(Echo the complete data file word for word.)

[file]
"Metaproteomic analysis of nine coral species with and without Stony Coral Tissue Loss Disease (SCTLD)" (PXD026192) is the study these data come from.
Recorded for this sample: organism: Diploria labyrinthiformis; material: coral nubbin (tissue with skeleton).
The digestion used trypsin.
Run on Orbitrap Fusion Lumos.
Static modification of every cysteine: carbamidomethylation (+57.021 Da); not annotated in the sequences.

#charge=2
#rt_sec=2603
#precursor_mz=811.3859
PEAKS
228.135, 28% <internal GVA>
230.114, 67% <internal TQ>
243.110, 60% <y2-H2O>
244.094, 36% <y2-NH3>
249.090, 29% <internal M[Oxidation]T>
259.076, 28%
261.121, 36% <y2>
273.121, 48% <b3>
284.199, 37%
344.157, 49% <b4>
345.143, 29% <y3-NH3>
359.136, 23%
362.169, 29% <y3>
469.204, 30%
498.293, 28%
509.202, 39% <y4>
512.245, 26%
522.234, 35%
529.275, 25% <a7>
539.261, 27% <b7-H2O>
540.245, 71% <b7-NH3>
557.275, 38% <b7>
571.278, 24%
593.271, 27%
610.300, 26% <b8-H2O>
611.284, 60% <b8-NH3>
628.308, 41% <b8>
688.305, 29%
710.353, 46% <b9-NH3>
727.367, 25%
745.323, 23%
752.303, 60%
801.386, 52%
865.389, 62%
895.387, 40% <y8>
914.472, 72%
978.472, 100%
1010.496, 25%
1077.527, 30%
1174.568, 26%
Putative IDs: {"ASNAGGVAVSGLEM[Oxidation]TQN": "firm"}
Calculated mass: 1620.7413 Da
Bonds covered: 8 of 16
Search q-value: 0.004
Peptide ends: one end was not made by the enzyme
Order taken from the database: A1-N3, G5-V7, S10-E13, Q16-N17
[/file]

"Metaproteomic analysis of nine coral species with and without Stony Coral Tissue Loss Disease (SCTLD)" (PXD026192) is the study these data come from.
Recorded for this sample: organism: Diploria labyrinthiformis; material: coral nubbin (tissue with skeleton).
The digestion used trypsin.
Run on Orbitrap Fusion Lumos.
Static modification of every cysteine: carbamidomethylation (+57.021 Da); not annotated in the sequences.

#charge=2
#rt_sec=2603
#precursor_mz=811.3859
PEAKS
228.135, 28% <internal GVA>
230.114, 67% <internal TQ>
243.110, 60% <y2-H2O>
244.094, 36% <y2-NH3>
249.090, 29% <internal M[Oxidation]T>
259.076, 28%
261.121, 36% <y2>
273.121, 48% <b3>
284.199, 37%
344.157, 49% <b4>
345.143, 29% <y3-NH3>
359.136, 23%
362.169, 29% <y3>
469.204, 30%
498.293, 28%
509.202, 39% <y4>
512.245, 26%
522.234, 35%
529.275, 25% <a7>
539.261, 27% <b7-H2O>
540.245, 71% <b7-NH3>
557.275, 38% <b7>
571.278, 24%
593.271, 27%
610.300, 26% <b8-H2O>
611.284, 60% <b8-NH3>
628.308, 41% <b8>
688.305, 29%
710.353, 46% <b9-NH3>
727.367, 25%
745.323, 23%
752.303, 60%
801.386, 52%
865.389, 62%
895.387, 40% <y8>
914.472, 72%
978.472, 100%
1010.496, 25%
1077.527, 30%
1174.568, 26%
Putative IDs: {"ASNAGGVAVSGLEM[Oxidation]TQN": "firm"}
Calculated mass: 1620.7413 Da
Bonds covered: 8 of 16
Search q-value: 0.004
Peptide ends: one end was not made by the enzyme
Order taken from the database: A1-N3, G5-V7, S10-E13, Q16-N17